A new SDN competitor for VMware and Cisco?
On the Gartner blog site, analyst Andrew Lerner took a look at the Cisco ACI versus VMware debate -- and he questions if a third player could be joining the game shortly. Recent industry news sparked Lerner's interest. Brocade's announcement of its flagship OpenDaylight-based platform, along with HP's announcement of its SDN app store, are signs that the race to SDN is not for two competitors alone. Lerner also includes a link to a Gartner white paper that examines how HP's app store needs an open platform to really make an impact.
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Take a look at Lerner's post in its entirety to learn more about a possible third-party SDN competitor.
OpenDaylight and network policy
OpenDaylight's Helium release is sparking conversations regarding network policy, writes The Networking Nerd's Tom Hollingsworth. Helium contains group-based policies that enable network devices to talk to one another. That means Helium users don't necessarily need to be well-versed in code.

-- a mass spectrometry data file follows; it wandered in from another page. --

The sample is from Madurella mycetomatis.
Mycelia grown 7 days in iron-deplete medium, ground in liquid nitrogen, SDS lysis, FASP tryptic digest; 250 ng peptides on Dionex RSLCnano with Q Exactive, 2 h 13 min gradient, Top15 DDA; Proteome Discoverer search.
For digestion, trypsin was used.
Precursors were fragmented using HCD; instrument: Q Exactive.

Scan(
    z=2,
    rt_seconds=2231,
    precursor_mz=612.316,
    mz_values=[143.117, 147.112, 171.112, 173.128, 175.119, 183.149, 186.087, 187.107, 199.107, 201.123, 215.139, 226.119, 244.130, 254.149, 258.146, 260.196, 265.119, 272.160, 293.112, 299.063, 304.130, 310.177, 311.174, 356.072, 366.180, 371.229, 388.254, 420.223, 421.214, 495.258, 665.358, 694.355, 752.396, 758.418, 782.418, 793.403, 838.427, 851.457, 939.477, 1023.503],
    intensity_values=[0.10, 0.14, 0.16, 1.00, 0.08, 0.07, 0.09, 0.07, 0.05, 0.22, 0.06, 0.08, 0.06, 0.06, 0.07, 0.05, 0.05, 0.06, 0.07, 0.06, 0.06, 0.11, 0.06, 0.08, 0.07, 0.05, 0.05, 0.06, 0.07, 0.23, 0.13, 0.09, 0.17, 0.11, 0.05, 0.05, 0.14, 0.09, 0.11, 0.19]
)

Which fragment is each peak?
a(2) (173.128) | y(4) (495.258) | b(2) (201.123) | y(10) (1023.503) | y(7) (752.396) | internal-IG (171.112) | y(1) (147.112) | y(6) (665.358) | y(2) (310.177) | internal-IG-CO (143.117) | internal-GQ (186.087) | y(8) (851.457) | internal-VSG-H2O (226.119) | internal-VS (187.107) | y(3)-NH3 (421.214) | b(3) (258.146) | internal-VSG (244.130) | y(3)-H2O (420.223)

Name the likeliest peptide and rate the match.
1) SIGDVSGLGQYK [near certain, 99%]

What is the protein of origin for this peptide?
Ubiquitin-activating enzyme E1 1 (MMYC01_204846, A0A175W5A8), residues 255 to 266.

Helium is a sign that OpenDaylight will remain a policy-driven controller infrastructure. In Hollingsworth's opinion, the OpenDaylight controller will be the front-running controller for SDN, which means it will need to set a standard for network interaction -- or policy. Policy will play a crucial role in the future of network interfaces, which is what makes OpenDaylight so important.
Read more about OpenDaylight's impact on network policy in Hollingsworth's full post.
Applications and availability in the network
On the Plexxi company blog, author Mike Bushong looks at high availability for applications keeping in mind device uptime and design. App availability and experience tend to be the barometer for measuring infrastructure success. Meanwhile, it's biased to gauge performance solely by device uptime, he writes. Bushong added that the industry views availability in not the best way, by designing for correctness versus architecting for resilience.
Bushong also touches on application resiliency and how SDN provides a useful architectural framework for fast failover. In the end, Bushong concludes that architecting and implementing the "perfect” device in a perfect network is possible, but it does mean a change in design criteria.
Check out Bushong's applications and availability post in its entirety.